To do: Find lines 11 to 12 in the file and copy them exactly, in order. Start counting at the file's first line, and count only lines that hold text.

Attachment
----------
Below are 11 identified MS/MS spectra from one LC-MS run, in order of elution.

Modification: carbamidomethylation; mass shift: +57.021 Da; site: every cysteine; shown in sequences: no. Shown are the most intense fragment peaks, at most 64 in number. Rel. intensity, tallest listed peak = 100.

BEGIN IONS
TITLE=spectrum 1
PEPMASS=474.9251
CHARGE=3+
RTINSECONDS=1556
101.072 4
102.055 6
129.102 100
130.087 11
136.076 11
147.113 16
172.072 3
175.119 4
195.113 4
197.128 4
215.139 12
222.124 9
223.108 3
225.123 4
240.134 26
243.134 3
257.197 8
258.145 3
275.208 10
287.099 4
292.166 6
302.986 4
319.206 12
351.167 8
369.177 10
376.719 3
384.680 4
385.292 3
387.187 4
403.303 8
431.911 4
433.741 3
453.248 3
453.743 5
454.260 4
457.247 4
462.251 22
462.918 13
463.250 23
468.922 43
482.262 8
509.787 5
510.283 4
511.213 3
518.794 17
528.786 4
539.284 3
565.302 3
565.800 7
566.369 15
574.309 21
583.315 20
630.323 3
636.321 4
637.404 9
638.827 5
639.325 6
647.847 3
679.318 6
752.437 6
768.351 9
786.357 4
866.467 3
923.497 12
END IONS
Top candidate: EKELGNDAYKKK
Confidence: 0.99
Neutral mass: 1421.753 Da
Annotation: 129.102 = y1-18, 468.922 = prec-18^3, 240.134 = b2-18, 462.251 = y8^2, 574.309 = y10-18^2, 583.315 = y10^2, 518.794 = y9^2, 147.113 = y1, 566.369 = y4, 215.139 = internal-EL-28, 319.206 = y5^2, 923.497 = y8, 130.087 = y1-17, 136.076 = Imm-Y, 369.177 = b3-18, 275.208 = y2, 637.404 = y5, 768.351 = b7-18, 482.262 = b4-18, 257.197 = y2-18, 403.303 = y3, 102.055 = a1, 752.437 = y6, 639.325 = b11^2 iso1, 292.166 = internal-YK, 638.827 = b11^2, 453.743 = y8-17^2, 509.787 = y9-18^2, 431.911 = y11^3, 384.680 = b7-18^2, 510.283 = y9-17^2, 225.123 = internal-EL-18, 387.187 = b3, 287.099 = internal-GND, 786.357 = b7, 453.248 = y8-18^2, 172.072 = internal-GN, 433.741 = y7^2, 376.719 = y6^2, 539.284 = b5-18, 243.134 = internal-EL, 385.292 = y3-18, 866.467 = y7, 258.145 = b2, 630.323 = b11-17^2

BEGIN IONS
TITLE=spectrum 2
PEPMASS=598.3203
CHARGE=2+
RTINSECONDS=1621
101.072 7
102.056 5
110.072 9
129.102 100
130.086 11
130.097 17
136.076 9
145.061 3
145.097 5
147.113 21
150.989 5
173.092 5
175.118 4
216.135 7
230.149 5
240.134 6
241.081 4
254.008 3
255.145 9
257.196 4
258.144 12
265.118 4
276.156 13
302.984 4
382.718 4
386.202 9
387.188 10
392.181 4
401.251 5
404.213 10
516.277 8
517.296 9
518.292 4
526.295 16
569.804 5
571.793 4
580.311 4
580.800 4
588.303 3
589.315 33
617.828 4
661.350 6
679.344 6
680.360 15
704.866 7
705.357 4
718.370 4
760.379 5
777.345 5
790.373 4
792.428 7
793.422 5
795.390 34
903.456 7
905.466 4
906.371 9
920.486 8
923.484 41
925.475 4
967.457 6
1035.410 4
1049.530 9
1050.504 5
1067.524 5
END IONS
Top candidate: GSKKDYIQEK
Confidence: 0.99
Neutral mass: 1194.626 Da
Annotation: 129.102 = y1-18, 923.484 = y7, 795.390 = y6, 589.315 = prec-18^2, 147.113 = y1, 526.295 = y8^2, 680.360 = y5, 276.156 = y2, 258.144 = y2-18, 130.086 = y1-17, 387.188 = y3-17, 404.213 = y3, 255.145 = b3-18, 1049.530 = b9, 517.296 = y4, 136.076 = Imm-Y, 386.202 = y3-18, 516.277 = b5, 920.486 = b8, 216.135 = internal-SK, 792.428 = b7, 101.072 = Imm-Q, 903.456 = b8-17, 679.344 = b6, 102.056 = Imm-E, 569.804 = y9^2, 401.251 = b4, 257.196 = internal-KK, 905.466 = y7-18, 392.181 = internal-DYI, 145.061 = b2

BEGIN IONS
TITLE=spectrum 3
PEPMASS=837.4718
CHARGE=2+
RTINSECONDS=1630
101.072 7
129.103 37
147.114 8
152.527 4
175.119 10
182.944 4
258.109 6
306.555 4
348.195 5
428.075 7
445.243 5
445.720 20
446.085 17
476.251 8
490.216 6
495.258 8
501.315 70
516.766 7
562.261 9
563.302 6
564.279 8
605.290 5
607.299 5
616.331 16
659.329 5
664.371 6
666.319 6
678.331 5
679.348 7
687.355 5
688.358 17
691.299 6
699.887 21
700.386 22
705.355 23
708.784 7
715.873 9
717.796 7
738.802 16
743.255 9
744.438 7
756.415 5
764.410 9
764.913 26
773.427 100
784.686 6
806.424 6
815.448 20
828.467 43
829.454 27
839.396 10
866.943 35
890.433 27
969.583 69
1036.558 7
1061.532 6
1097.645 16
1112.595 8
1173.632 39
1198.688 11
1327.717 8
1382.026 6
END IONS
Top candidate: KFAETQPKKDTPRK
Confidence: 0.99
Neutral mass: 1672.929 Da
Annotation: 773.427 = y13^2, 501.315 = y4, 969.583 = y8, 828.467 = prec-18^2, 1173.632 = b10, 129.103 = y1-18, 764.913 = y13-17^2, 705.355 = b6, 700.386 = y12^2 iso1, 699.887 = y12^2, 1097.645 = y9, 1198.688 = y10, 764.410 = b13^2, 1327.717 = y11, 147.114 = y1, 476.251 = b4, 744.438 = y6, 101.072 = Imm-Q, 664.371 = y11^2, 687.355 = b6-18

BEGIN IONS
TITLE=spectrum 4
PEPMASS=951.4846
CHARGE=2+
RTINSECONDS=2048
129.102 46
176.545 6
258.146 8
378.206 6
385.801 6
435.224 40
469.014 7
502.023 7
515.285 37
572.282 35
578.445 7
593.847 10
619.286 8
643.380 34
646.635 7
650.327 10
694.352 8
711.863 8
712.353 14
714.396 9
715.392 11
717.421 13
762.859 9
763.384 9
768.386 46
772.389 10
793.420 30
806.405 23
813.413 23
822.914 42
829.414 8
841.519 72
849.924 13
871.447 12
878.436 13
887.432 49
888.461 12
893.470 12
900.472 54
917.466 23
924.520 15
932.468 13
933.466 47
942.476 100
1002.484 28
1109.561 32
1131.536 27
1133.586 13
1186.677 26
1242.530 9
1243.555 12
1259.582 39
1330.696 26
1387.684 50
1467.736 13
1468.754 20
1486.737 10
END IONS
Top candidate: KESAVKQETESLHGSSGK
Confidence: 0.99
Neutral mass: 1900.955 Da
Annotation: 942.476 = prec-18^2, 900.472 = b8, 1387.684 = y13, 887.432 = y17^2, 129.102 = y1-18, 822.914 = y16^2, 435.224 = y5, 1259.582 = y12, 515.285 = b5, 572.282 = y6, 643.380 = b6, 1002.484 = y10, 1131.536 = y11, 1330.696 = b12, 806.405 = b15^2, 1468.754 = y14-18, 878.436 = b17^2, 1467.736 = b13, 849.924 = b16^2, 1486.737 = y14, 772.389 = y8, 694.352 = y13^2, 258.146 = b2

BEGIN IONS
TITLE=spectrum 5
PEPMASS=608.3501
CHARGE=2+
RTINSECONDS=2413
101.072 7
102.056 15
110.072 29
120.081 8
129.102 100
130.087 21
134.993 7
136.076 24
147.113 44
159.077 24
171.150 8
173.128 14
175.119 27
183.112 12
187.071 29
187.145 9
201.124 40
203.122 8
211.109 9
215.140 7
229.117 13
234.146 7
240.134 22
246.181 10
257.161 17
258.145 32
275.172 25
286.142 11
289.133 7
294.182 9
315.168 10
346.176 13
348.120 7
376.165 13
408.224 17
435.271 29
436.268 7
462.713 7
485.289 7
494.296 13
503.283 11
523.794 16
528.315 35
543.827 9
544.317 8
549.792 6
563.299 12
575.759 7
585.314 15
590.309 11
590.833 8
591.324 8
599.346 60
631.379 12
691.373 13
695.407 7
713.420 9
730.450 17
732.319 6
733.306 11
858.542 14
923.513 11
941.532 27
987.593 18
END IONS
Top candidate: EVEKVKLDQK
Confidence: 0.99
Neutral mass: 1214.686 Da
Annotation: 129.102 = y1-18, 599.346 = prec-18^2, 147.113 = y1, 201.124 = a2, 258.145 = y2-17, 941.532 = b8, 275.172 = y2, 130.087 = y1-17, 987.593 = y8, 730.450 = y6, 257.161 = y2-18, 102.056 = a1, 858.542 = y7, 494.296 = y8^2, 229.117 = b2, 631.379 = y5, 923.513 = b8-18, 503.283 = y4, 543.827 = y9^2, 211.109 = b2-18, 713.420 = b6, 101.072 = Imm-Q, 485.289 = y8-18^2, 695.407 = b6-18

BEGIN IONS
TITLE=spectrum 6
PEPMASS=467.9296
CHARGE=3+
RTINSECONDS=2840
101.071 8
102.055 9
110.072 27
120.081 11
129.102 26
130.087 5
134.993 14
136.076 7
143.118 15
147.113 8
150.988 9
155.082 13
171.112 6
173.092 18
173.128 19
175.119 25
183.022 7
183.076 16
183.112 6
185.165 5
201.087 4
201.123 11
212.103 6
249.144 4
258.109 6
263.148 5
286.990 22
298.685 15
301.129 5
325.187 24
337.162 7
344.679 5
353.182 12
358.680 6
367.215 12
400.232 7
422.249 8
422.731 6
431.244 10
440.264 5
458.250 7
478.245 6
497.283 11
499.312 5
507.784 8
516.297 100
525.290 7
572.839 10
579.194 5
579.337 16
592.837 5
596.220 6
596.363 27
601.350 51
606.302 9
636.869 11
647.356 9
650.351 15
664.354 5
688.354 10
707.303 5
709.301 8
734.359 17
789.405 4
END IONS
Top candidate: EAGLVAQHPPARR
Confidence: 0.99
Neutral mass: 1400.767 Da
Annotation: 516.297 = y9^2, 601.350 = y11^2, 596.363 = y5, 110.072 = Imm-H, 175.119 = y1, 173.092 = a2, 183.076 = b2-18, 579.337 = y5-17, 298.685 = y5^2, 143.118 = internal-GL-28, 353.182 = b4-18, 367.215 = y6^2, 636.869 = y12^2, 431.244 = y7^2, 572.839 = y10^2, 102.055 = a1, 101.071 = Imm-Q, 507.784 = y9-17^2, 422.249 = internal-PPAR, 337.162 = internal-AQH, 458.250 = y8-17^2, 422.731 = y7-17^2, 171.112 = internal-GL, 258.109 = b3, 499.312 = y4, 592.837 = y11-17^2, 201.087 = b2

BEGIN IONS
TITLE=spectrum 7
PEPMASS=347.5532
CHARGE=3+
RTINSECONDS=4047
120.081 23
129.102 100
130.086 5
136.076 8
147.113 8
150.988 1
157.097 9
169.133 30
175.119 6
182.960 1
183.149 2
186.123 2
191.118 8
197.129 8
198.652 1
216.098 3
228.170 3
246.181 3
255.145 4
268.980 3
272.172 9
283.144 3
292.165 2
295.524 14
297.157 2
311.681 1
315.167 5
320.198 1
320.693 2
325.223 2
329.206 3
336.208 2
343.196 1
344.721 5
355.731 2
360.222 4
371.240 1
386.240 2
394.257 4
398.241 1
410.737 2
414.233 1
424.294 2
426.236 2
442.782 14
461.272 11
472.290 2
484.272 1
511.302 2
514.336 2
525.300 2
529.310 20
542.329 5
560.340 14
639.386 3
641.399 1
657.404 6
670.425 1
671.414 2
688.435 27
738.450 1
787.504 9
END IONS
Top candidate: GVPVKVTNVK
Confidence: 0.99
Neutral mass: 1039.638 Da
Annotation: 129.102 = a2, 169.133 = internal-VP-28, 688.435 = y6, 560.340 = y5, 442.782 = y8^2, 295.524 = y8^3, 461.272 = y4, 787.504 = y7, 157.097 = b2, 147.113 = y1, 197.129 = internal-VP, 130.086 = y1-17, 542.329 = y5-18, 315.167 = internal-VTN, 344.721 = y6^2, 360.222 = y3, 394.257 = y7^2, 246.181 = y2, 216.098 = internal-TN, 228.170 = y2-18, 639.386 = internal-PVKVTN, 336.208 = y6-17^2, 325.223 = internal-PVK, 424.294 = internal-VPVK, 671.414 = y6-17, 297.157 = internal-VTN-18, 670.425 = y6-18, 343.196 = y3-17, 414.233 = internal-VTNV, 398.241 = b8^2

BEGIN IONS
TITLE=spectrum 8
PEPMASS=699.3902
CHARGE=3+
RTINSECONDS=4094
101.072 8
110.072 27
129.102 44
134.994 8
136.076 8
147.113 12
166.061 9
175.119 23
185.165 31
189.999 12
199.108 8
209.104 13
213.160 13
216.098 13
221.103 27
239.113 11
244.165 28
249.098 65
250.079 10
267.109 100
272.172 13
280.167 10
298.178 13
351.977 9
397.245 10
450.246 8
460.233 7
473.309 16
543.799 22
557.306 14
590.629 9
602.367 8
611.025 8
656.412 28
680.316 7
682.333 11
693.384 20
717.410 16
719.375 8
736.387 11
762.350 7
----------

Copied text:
130.087 11
136.076 11